Advanced capitalism, advanced democracies and national autonomy : symbiotic most of the time
MWP, Video Lecture, 2019/03
SOSKICE, David, Advanced capitalism, advanced democracies and national autonomy : symbiotic most of the time, MWP, Video Lecture, 2019/03 - https://hdl.handle.net/1814/69100
Retrieved from Cadmus, EUI Research Repository
In this lecture I look at the relationship between the state, advanced capitalism, democracy, technology regime change, populism and globalisation. My recent book with Torben Iversen, Democracy and Prosperity: Reinventing Capitalism through a Turbulent Century (Princeton 2019) argues that from a long term perspective the performance of advanced capitalist democracies has been highly effective – certainly compared to any other political economic system. From the perspective of the hundred years since the end of the First World War – arguably the most turbulent in recorded history (apart from the C5th CE) – living standards have increased massively, and extreme poverty eliminated. By 1920 all the early industrialisers had become democracies, and most remarkably remained so (absent 35-45 and Czechoslovakia). Why such resilience? We argue that advanced capitalist systems are embedded in advanced democracies; that those in the advanced sectors and aspirational electorates only vote for governments promoting advanced capitalism; thus normally advanced democracies drive advanced capitalism, promoting competition and providing infrastructure. From modern economic geography, knowledge is increasingly embedded in skill clusters and agglomerating cities; hence advanced capital, whose profitability depends on knowledge, is politically weak being tied down and not footloose. Electoral backlash occurs as a result of technological regime change (I explain why); but populist parties are only durably successful when they can deliver desired change. Embedded knowledge by increasing specialisation promotes globalisation; and globalisation in the advanced world, operating through multinationals with knowledge based subsidiary networks, reinforces the autonomy of the advanced nation state. Thus we argue for a symbiosis between the autonomy of the advanced nation state, advanced capitalism and democracy – in opposition to the great theorists of capitalism and the state, from Schumpeter, Hayek and Lindblom, Marx and Poulantzas, to Streeck and Piketty.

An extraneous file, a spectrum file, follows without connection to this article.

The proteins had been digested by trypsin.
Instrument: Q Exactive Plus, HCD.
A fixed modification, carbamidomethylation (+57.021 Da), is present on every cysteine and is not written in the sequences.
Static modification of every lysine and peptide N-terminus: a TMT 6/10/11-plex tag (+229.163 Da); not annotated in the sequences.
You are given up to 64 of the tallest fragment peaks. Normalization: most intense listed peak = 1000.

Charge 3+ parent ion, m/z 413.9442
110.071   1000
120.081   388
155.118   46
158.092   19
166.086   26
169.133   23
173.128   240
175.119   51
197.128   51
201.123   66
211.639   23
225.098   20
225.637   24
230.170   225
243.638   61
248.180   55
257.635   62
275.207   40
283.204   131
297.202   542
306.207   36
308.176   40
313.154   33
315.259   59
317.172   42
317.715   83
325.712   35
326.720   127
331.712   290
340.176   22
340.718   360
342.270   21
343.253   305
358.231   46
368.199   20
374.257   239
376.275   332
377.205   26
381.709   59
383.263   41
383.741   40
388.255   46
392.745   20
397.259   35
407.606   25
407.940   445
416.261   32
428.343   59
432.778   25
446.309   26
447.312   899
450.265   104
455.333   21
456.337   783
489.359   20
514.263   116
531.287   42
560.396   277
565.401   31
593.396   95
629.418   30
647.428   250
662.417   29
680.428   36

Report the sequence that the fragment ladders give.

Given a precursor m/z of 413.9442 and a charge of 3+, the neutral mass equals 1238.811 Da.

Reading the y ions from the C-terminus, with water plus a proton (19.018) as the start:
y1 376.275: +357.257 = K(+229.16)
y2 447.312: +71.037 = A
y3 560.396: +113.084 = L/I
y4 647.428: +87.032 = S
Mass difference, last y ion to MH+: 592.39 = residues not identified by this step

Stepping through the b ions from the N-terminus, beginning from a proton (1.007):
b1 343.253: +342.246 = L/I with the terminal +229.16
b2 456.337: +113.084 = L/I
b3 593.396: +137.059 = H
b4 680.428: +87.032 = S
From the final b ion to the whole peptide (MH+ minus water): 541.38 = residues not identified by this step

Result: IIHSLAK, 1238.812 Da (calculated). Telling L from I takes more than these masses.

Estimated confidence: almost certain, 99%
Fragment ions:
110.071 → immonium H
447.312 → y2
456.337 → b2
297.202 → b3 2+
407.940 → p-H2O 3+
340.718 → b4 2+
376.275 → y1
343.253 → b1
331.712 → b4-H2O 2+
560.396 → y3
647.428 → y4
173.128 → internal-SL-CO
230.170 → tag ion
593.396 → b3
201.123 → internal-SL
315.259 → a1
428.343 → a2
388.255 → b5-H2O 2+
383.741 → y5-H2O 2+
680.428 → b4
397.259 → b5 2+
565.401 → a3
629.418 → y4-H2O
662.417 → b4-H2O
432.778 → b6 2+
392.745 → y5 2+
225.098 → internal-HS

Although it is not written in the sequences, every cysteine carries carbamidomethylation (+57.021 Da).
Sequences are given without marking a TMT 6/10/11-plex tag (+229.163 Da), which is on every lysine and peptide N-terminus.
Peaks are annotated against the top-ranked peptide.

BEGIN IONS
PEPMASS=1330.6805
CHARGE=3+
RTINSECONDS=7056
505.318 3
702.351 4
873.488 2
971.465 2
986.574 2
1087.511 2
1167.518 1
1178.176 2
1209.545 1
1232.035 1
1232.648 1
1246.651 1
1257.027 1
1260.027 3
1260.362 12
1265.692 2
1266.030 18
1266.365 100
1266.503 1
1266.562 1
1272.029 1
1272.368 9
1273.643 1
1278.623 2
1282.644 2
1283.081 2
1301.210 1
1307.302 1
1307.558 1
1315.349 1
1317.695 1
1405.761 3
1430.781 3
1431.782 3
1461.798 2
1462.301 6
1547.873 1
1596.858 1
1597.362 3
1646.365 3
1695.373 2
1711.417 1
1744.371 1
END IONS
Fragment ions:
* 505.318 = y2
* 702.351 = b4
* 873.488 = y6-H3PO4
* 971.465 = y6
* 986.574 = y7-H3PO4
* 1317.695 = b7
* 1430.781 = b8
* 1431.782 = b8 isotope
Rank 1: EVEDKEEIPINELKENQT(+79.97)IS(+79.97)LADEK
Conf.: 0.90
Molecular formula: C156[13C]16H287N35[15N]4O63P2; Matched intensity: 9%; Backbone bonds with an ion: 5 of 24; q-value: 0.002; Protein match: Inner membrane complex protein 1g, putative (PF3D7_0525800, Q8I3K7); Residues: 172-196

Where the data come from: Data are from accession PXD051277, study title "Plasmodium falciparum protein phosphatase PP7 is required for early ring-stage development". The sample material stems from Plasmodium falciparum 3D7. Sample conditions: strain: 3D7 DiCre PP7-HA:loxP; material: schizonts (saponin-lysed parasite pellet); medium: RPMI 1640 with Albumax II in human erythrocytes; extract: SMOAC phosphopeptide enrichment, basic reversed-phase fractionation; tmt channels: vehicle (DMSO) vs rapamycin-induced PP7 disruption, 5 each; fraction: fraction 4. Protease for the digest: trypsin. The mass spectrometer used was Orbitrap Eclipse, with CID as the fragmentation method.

Lecture delivered at the European University Institute in Florence on 29 March 2019; A video interview with the presenter was recorded on 20 March 2019
Cadmus permanent link: https://hdl.handle.net/1814/69100
External link: https://youtu.be/RgXh85JkXG8
Series/Number: MWP; Video Lecture; 2019/03
Publisher: European University Institute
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